One question I often wrestle with is whether or not to name certain places in the stories I write. After all, I’m an angler too. I appreciate solitude on a fishing stream as much as the next person, and I fully understand that you can love a place to death by writing about it in every detail.
For example, I’ve written about this place, but I’ve never named it. Sorry, I’m not going to say where it is now. But those of you who fish in the Rocky Mountain high country know that this is one of thousands of little trout streams that look and fish the same way. It’s no great discovery to chance upon a scene like this… certainly nothing an angler willing to dedicate a little hiking and map reading effort couldn’t find on his own. The way I see it, my job isn’t to tell you exactly where this is, rather, it is to motivate you to go and find it on your own. If you’re willing to huff and wheeze your way up to this water, you’re no intruder. You’re a kindred spirit.
On the other hand, in this day and age of instant access to information via the Internet (some of which is good, and some not so good), are there really any secrets anymore? More to the point, is anything worth guarding, especially if you are a guide? I have many guide friends, I used to guide myself, and I certainly appreciate how hard guides must work sometimes to produce results, especially when conditions are tough. But I just laugh to myself when I see some of them getting all worked up after somebody else “discovers” that special side-tributary to the Colorado River that they’ve been pounding with clients for days.
I mean, c’mon man… you don’t own the rivers, and if somebody reads on a message board somewhere about the productive water or the hot hatch, why would you get all bent out of shape? You’re a pro, right? Up your game. That’s not to say that it’s ever okay for someone to poach water or low-hole another angler. That’s particularly uncool when guides do it. I’ve seen that happen too.
The best trout guides don’t worry about such matters. One of the best I have fished with, Kea Hause of Colorado’s Roaring Fork Valley, once explained to me why he believes a great guide should be an open book. The way he sees it, clients pay guides to become better anglers. Sure, catching fish is a major part of that. Teaching skills is probably even more important. And arming people with information to fish on their own is also key. Hause said he has been on some trips where his boots barely got wet. Instead, he and his sports sat around a picnic table looking at and marking maps. That’s what they wanted. That’s what they paid for. So he gave it to them. He figures that people will find information anyway. Best to arm them with the right information, and have everyone spread out, rather than pounding the same popular water, over and over.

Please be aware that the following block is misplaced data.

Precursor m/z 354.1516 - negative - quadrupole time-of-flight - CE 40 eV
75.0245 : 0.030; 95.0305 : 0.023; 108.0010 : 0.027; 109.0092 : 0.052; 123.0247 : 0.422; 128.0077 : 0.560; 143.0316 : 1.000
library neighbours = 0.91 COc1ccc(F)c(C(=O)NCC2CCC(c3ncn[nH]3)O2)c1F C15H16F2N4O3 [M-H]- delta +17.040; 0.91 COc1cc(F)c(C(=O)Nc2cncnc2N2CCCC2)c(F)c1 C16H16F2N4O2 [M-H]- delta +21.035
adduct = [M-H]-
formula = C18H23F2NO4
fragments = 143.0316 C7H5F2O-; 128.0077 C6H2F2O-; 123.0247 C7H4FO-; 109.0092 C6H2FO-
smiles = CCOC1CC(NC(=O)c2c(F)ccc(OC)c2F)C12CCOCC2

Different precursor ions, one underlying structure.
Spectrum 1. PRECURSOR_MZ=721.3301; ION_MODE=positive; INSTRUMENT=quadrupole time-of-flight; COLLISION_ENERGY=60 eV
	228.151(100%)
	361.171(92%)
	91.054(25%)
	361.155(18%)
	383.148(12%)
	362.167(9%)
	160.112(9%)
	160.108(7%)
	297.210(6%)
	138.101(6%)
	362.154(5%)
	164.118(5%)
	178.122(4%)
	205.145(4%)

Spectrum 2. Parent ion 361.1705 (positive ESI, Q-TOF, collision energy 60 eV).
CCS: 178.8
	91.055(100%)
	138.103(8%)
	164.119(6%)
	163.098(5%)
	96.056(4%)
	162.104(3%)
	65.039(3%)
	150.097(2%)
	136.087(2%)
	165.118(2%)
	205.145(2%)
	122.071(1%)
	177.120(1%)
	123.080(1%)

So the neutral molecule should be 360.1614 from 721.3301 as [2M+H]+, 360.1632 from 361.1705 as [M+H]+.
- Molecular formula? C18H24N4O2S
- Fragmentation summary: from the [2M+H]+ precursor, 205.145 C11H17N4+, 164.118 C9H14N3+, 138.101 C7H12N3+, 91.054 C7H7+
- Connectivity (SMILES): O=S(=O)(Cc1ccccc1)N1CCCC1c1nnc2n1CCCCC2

Some guides are bothered when a client hires them and then asks all day about other places to fish. I know of saltwater guides who have had clients book a trip, only to bring along their own GPS units to mark spots. Sure enough, the guide motors back to the spot a few days later, only to find Bob the Client already staked out in a rented boat. I think that probably crosses the line. That would bother me too.
But in the end, whether you’re a writer or a guide, you make money off of these resources, and ultimately by delivering information that helps everyday anglers be more successful. That’s about it. We all must give a little if we want to get anything for ourselves in return.
My writing mentor, the late, great Charlie Meyers of the Denver Post, probably navigated the “kiss and tell” conundrum better than anyone has or ever will. He said, “Deeter, you ultimately have to look at the resource itself, and decide if it can handle the pressure or not. That’s part of the job. Then you trust your instincts and go with them.” For Charlie, big waters like the Colorado, or the Bighorn, or the Snake had few secrets that weren’t already told. And the high mountain streams were sacred, and thus, they remained anonymous.
But this balancing act is never comfortable, and it is always on my mind. I suppose there’s no way around the risk of earning the ire of someone for giving away their “secret spot.”
I’m genuinely interested in hearing more thoughts to guide me.